Life is about balance.
Middle-aged people who cannot balance on one leg for 10 seconds have a dramatically increased risk of dying within seven years, found a new study†
Researchers asked 1,702 Brazilians between the ages of 51 and 75 to undergo the short physical test and then tracked their health over the following years.
The study, published in the British Journal of Sports Medicine on Wednesday, claims the simple test should be included during a person’s annual physical because it “provides useful information about mortality risk in middle-aged and elderly men and women.”
As part of the so-called “flamingo test,” each participant was asked to stand barefoot on one leg while holding their other leg in the air, as if mimicking one of the hot pink birds. They also had to keep their heads erect and their arms stretched out at their sides for the duration of 10 seconds.
Of the 1,702 participants, 20% could not complete the test.
Unsurprisingly, the test became more difficult with age. Only 5% of participants between the ages of 51 and 55 failed the flamingo test, and the number rose to 54% for those between the ages of 71 and 75.
However, in addition to older age, those who failed the test were more likely to be overweight and three times more likely to have diabetes, the researchers found.
After an average follow-up of seven years, 7% of the participants had died. Significantly, 17.5% of those who failed the test were among those who had died, compared to just 5% of those who passed the test.
The researchers concluded that there was an “84% higher risk of all-cause mortality” for people who failed to complete the flamingo test, “even when taking into account other potentially confounding variables such as age, gender and BMI…. “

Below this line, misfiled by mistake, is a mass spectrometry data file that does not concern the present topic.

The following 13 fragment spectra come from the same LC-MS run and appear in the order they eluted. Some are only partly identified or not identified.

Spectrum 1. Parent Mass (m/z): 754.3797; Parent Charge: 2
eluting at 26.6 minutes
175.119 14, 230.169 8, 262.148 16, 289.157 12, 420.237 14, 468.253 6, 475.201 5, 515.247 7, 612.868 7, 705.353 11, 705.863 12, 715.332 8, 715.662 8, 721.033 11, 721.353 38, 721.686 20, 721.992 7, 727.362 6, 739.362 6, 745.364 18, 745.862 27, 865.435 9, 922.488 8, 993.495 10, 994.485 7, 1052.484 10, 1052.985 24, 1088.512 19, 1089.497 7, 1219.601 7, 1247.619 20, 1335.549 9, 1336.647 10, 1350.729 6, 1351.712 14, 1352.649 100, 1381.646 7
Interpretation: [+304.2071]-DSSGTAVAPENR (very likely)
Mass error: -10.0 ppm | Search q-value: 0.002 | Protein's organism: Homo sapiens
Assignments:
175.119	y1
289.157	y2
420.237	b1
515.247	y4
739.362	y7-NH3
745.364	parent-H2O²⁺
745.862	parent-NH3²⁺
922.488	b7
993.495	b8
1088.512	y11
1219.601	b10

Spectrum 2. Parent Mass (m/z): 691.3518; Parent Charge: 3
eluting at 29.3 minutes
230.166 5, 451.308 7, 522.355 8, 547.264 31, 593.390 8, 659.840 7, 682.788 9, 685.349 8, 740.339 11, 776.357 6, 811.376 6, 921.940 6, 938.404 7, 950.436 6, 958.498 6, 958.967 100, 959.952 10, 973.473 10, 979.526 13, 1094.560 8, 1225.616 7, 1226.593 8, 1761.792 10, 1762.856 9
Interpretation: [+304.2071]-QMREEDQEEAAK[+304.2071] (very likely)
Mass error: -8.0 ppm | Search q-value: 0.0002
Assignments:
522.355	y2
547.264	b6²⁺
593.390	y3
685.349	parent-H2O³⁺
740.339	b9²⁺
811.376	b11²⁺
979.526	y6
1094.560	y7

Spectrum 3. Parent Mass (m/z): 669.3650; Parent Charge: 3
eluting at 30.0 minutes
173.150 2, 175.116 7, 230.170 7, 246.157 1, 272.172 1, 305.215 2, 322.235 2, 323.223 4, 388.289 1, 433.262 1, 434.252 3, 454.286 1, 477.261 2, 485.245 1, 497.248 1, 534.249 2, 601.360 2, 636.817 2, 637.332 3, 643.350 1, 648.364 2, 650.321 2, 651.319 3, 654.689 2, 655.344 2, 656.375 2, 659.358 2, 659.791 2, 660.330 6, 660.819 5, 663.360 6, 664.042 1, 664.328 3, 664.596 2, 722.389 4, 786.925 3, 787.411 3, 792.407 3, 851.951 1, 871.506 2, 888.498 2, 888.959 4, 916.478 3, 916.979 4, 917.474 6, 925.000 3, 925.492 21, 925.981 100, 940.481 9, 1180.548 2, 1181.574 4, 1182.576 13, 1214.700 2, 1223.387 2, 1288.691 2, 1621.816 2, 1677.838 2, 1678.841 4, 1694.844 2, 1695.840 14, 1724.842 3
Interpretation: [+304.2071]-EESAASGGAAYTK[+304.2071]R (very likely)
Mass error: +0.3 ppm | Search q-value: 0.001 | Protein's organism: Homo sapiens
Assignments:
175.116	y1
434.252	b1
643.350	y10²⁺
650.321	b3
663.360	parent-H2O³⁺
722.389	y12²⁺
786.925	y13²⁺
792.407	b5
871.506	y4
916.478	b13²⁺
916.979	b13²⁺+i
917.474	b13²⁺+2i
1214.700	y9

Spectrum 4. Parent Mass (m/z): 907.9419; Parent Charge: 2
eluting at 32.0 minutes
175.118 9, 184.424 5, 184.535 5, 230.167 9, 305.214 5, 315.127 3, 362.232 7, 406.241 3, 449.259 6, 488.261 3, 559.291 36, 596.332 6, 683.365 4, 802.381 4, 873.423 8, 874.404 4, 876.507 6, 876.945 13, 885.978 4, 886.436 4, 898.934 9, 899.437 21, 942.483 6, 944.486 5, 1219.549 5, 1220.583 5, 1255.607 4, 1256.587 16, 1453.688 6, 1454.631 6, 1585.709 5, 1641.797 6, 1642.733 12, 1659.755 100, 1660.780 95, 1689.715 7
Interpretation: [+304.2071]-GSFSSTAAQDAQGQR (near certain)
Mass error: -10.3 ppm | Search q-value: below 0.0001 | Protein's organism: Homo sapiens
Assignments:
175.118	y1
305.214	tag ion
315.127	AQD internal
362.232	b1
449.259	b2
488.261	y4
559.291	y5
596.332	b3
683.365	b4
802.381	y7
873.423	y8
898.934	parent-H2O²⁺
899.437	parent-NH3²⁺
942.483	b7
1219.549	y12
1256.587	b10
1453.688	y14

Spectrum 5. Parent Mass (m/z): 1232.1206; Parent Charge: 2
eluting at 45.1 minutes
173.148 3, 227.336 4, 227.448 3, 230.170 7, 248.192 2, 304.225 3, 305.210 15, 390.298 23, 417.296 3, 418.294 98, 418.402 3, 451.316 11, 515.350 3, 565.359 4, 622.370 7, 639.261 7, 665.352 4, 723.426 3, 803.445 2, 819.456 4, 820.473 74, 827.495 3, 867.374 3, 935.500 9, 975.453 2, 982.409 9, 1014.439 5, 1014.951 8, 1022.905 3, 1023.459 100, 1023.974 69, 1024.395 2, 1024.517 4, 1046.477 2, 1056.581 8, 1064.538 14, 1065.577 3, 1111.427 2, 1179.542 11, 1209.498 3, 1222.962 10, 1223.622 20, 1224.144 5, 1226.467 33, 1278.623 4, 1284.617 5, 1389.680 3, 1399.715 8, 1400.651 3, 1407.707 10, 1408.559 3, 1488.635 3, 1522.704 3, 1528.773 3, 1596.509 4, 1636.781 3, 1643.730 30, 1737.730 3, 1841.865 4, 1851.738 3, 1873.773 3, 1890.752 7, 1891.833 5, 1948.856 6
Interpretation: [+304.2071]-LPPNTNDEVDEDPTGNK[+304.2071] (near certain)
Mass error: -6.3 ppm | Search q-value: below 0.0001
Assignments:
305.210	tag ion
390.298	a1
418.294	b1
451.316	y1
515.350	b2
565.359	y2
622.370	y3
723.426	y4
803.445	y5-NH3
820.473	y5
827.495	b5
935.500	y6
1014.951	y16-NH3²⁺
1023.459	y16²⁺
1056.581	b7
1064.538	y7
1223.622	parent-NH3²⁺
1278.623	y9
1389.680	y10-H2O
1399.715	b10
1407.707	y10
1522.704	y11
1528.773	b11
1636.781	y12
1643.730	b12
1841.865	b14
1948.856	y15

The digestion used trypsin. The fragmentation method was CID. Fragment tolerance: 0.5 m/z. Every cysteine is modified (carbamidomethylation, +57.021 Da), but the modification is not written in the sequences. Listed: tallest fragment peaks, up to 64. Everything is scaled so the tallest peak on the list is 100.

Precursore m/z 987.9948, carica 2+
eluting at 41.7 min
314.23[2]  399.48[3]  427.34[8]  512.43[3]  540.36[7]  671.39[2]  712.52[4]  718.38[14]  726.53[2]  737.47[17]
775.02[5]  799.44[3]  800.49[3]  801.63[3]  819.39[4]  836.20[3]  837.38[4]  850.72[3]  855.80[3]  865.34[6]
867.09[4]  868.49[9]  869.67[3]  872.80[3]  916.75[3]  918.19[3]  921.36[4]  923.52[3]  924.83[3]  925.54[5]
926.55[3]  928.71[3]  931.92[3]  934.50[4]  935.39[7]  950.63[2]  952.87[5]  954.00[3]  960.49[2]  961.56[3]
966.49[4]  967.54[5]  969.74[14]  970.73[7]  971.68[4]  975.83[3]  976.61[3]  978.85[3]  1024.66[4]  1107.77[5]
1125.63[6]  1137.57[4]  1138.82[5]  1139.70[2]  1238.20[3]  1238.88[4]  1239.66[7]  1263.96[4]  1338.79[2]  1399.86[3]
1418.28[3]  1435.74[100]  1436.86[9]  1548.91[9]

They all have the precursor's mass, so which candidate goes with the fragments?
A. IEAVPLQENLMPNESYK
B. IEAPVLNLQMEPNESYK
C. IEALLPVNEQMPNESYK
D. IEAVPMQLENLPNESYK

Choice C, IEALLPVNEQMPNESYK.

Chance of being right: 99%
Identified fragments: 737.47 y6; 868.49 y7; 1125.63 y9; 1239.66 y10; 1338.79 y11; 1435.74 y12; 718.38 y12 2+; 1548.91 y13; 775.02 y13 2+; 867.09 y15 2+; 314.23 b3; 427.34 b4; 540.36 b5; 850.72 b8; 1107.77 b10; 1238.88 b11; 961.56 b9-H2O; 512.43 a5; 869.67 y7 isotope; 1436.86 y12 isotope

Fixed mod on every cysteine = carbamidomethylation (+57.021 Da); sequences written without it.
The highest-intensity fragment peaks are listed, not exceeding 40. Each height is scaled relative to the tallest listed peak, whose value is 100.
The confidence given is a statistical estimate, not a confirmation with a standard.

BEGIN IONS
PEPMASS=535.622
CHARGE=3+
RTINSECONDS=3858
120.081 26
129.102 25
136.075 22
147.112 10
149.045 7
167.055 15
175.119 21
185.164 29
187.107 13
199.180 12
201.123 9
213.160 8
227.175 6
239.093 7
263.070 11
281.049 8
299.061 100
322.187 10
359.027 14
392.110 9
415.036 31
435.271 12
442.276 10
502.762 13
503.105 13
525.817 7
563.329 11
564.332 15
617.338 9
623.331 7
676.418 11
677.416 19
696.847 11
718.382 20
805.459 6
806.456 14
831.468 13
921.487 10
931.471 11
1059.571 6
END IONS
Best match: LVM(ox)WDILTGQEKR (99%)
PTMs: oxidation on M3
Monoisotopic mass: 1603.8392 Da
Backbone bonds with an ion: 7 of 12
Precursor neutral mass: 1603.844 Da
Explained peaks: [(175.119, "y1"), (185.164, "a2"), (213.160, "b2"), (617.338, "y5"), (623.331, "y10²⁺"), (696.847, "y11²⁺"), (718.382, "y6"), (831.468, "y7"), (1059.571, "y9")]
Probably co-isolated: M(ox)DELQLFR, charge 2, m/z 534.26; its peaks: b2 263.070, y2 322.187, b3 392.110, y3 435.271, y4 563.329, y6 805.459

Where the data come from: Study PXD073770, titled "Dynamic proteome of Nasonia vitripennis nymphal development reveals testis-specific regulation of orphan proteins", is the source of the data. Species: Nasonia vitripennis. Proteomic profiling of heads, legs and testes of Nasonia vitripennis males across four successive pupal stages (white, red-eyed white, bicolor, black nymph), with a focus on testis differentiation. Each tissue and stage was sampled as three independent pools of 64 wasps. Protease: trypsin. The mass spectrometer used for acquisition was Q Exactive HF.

“We regularly need … a one-legged stance, getting out of a car, going up or down a step or stairs, and so on. Not having this ability or being afraid to do so is likely related to loss of autonomy and, as a result, less exercise and the snowball set in,” study author Dr. Claudio Gil Araújo, of the Exercise Medicine Clinic CLINIMEX in Rio de Janeiro janeiro, told CNN†
The research attracted a lot of attention on social media, with people taking to Twitter to share their thoughts.
“Easily pass the flamingo test. Looks like you’re all stuck with me for another 7 years,’ a cocky Twitter user beamed.
However, others argued that the test was too general and failed to take into account a variety of nuances likely to influence the results.
“How many people with MS and many other medical problems look at the flamingo test and laugh. Many of us haven’t been able to do that for years and we’re still here,” a skeptic wrote†